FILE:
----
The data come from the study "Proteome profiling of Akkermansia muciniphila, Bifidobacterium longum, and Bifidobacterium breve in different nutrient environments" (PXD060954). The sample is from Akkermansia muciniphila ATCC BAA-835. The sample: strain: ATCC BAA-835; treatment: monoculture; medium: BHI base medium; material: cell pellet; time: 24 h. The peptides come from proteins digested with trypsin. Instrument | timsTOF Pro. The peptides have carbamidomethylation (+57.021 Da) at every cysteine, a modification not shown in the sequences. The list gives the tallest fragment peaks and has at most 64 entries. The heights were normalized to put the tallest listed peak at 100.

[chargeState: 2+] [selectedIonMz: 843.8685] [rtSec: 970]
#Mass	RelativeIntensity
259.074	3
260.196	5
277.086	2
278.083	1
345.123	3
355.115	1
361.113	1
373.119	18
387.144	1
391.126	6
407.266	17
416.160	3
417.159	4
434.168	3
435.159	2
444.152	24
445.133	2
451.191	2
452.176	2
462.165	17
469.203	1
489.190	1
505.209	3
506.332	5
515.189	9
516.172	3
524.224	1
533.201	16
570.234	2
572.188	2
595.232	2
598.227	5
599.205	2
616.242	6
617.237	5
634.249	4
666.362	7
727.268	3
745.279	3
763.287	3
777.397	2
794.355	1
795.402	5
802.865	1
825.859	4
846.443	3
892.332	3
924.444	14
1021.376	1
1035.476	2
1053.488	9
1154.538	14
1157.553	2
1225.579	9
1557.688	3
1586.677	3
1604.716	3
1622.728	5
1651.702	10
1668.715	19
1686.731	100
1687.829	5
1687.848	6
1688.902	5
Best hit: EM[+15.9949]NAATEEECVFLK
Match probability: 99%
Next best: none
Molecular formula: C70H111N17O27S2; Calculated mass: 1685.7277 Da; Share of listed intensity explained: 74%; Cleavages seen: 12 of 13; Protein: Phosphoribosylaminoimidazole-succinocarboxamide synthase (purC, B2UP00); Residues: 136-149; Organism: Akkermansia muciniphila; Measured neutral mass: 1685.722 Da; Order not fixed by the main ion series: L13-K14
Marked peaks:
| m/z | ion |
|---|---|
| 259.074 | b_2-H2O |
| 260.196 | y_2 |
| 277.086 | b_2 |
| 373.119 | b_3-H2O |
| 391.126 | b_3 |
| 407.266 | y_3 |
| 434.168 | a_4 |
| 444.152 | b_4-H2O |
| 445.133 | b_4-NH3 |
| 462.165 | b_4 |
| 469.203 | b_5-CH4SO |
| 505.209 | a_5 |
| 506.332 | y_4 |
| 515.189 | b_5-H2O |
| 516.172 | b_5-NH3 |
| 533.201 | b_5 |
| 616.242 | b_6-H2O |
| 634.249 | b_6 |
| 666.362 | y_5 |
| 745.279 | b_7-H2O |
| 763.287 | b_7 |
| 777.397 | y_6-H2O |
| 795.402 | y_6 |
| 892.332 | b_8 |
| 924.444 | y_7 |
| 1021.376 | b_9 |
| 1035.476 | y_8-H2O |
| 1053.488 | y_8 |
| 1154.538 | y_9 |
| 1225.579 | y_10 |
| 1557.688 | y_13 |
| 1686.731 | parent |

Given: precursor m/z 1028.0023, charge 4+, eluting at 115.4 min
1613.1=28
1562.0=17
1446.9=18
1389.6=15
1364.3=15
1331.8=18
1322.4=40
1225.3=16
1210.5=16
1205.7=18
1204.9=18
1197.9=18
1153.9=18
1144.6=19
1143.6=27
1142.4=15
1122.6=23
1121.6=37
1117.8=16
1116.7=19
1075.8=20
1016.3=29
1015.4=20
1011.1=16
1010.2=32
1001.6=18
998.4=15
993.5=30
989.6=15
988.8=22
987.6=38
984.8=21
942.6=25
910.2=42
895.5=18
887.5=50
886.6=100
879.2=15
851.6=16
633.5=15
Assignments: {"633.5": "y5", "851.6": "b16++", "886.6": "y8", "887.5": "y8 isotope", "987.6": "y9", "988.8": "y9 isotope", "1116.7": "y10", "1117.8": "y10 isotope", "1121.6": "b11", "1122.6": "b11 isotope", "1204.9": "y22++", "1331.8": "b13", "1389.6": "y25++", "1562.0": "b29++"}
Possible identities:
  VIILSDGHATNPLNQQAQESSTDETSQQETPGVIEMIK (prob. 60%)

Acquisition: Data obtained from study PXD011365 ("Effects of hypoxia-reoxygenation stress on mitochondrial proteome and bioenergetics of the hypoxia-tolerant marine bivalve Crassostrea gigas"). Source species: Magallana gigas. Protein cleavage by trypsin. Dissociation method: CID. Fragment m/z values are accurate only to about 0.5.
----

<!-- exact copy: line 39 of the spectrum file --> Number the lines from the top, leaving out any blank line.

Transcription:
634.249	4